The VOA and the Cold War

The VOA started its operations during the Cold War and that is when its influence first started as well. Foy Kohler, the director of VOA during the Cold War, strongly believed that the VOA was serving its purpose, which he identified as aiding in the fight against communism. [88] He argued that the numbers of listeners they were getting such as 194,000 regular listeners in Sweden, and 2.1 million regular listeners in France, was an indication of a positive impact. As further evidence, he noted that the VOA received 30,000 letters a month from listeners all over the world, and hundreds of thousands of requests for broadcasting schedules. [89] There was an analysis done of some of those letters sent in 1952 and 1953 while Kohler was still director. The study found that letter writing could be an indicator of successful, actionable persuasion. It was also found that broadcasts in different countries were having different effects. In one country, regular listeners adopted and practiced American values presented by the broadcast. Age was also a factor: younger and older audiences tended to like different types of programs no matter the country. [90] Kohler used all of this as evidence to claim that the VOA helped to grow and strengthen the free world. It also influenced the UN in their decision to condemn communist actions in Korea, and was a major factor in the decline of communism in the “free world, including key countries such as Italy and France. [88] In Italy, the VOA did not just bring an end to communism, but it caused the country to Americanize. [91] The VOA also had an impact behind the Iron Curtain. Practically all defectors during Kohler's time claimed the VOA helped in their decision to defect. Another indication of impact, according to Kohler, was the Soviet response. Kohler argued that the soviets responded because the VOA was having an impact. Based on Soviet responses, it can be presumed that the most effective programs were ones that compared the lives of those behind and outside the iron curtain, questions on the practice of slave labor, as well as lies and errors in Stalin’s version of Marxism. [88]

DEEWA Radio’s impact

DEEWA Radio, of the VOA, airs in Pakistan. Although some listeners are suspicious that the program is promoting an American agenda, others claim to be experiencing a positive effect. Some listeners feel that the programs are giving a voice to the voiceless, leading them to a sense of empowerment. [92]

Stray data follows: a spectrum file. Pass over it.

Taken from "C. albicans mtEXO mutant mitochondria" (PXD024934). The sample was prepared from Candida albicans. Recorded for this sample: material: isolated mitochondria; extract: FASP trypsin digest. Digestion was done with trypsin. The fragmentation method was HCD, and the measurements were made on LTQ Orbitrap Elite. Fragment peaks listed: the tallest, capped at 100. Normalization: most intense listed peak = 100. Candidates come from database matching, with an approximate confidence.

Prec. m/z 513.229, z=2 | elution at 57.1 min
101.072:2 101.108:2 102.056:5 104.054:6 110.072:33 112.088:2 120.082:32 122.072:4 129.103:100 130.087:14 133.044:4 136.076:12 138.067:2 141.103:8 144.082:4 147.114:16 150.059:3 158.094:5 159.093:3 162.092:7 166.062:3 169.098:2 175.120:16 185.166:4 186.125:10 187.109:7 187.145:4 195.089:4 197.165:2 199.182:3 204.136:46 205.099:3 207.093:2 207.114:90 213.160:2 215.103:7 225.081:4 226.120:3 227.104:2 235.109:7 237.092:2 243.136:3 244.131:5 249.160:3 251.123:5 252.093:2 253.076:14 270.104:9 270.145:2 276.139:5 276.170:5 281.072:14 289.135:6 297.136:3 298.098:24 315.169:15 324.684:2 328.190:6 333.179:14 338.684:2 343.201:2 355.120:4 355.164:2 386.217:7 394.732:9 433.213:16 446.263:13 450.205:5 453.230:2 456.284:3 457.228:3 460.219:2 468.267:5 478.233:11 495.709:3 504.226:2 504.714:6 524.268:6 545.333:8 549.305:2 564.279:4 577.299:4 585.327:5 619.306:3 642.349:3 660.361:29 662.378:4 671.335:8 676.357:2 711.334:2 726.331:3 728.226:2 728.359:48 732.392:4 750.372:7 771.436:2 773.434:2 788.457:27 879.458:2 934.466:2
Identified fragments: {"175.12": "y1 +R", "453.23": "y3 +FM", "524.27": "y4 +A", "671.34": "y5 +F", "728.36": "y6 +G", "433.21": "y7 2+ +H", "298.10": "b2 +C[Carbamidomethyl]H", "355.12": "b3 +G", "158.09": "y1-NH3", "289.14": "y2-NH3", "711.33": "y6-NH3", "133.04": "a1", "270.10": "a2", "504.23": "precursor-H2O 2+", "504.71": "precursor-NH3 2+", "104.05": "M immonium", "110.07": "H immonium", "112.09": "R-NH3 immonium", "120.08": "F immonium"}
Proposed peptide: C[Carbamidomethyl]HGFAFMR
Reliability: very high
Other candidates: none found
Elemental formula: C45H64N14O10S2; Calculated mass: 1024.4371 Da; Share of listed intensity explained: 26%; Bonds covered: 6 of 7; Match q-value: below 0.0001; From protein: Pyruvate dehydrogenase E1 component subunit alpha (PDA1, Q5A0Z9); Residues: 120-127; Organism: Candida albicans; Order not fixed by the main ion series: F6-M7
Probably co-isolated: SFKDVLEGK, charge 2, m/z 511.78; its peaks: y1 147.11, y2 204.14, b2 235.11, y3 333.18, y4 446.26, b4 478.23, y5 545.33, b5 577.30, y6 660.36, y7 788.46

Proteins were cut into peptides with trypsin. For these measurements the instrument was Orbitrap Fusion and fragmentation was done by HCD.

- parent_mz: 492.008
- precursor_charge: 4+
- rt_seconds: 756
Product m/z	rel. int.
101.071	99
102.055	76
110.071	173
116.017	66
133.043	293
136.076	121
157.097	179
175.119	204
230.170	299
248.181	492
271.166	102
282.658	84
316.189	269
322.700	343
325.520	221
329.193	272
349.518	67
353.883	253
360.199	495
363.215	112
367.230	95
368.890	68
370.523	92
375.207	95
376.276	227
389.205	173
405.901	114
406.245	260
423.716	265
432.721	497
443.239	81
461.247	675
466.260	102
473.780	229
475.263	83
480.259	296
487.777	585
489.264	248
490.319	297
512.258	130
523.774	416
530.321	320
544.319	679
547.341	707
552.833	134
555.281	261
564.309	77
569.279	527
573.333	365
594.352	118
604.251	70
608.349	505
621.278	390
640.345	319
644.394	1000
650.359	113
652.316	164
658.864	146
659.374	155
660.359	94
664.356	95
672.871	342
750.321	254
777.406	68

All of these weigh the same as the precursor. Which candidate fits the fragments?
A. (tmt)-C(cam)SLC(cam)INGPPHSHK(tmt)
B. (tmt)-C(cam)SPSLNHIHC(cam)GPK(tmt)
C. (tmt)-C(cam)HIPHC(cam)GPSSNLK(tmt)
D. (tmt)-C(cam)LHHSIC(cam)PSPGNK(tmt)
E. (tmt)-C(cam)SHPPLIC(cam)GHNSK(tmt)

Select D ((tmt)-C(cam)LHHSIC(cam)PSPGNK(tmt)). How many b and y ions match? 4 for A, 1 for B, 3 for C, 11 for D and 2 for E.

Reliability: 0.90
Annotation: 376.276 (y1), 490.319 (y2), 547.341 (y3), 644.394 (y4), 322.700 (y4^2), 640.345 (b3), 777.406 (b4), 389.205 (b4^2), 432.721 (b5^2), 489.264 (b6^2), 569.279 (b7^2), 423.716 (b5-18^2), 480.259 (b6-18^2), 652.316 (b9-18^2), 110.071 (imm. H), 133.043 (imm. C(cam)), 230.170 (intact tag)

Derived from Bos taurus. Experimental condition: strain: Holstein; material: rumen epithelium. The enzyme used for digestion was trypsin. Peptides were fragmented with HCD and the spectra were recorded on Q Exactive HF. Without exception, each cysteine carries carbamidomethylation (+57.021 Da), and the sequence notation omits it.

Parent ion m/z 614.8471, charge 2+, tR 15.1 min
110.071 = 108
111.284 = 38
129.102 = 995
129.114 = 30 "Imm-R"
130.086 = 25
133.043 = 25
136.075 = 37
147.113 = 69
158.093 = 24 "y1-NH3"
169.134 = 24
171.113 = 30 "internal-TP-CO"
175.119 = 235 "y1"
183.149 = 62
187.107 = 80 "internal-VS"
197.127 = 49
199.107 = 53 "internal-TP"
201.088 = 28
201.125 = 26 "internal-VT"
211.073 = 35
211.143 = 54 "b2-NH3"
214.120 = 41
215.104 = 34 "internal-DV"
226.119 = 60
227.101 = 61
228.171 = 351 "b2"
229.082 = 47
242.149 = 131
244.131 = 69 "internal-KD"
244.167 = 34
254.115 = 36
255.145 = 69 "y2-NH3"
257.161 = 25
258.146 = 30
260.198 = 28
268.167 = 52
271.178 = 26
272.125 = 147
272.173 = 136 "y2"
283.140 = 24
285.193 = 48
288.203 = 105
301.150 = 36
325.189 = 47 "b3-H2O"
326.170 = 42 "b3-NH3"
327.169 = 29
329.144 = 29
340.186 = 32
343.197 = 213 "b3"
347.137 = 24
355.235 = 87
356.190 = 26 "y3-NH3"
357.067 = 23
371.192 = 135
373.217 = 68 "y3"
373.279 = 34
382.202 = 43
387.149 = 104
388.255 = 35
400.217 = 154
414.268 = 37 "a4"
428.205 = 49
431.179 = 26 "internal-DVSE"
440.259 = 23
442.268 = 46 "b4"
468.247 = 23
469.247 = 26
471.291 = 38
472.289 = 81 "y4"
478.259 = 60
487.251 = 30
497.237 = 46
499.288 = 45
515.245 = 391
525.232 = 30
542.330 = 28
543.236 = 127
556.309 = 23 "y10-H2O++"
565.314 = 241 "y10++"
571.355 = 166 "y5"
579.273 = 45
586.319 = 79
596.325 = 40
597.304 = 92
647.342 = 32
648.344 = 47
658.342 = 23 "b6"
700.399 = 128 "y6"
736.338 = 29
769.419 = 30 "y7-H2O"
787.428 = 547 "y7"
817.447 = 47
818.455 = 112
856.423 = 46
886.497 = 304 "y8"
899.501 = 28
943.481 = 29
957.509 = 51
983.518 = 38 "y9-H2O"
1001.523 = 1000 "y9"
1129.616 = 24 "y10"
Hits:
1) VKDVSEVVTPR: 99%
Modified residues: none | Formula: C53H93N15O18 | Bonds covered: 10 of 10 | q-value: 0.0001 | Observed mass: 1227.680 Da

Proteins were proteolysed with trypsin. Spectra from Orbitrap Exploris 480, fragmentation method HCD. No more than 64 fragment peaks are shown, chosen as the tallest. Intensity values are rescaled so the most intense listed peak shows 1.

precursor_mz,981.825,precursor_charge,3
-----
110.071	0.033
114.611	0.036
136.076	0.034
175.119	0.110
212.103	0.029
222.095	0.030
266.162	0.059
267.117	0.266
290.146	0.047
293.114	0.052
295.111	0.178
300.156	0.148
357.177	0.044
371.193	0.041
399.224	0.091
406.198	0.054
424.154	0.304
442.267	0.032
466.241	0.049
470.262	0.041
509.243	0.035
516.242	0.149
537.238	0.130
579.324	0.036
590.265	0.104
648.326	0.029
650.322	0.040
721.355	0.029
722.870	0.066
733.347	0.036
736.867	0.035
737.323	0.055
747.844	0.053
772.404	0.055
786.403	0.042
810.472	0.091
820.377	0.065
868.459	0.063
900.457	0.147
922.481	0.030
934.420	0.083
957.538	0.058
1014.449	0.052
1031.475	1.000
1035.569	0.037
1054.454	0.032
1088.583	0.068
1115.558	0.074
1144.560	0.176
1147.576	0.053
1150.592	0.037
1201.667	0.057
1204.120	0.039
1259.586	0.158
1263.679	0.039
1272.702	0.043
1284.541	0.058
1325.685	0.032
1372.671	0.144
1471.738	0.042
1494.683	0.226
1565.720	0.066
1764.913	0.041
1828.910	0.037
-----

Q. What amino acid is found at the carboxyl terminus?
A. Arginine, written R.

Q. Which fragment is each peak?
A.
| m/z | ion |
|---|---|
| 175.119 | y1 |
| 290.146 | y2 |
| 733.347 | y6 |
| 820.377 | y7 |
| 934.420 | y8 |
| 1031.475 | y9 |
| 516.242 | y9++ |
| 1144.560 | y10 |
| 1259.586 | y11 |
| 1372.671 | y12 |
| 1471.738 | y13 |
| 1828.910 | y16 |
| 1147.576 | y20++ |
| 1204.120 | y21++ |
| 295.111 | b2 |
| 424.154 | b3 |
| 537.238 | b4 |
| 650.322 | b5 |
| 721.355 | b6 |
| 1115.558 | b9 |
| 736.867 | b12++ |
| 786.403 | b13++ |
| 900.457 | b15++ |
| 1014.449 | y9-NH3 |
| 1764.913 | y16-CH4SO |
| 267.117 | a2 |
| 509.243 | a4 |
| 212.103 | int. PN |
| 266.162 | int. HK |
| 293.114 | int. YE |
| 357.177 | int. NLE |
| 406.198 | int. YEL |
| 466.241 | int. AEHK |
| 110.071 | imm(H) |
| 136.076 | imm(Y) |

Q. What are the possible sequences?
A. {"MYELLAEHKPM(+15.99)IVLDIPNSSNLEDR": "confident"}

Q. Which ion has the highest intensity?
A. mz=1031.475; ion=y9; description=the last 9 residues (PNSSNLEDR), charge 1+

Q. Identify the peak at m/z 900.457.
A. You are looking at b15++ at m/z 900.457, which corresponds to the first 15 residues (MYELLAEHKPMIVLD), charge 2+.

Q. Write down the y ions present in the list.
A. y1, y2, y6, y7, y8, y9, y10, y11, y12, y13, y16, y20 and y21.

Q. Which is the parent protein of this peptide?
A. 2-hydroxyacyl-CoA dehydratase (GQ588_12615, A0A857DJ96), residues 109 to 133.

VOA in Kurdistan and Iran

VOA's service in Iran has had a negative impact on Kurds and Kurdistan according to the publication, Kurdish Life. They claim that the VOA has exacerbated the conflict between the Talabani and the Barzani. [93] They further claim that the VOA is covering up wrongful imprisonments, wrongful arrests, and the building of extremist mosques. According to the same publication, Kurds are being turned into fanatics, and a new generation of terrorists is forming because of the VOA. They claim the VOA is doing this to help PUK. [94]

VOA and Latin America

There is evidence to suggest that the people who listen to the Latin American service are being influenced, but not in the way the VOA wants. Instead of understanding and adopting the American way of life, listeners are parroting values and beliefs that do not mesh with their lives. However, others have adopted a negative view of America, because they think that the VOA is propaganda. [95]

VOA and China

A study was done on Chinese students in America. It found that through the VOA, they disapproved of the actions of the Chinese government. [96] Another study was done on Chinese scholars in America, and found that the VOA had an effect on their political beliefs. Their political beliefs did not change in relation to China, though, as they did not tend to believe the VOA's reports on China. [97]

See also

Related Research Articles

BBC World Service International radio division of the BBC

The BBC World Service is an international broadcaster, owned and operated by the BBC. It is the world's largest of any kind. It broadcasts radio news, speech and discussions in more than 40 languages to many parts of the world on analogue and digital shortwave platforms, internet streaming, podcasting, satellite, DAB, FM and MW relays. In 2015, The World Service reached an average of 210 million people a week. In November 2016, the BBC announced that it would start broadcasting in additional languages including Amharic and Igbo, in its biggest expansion since the 1940s.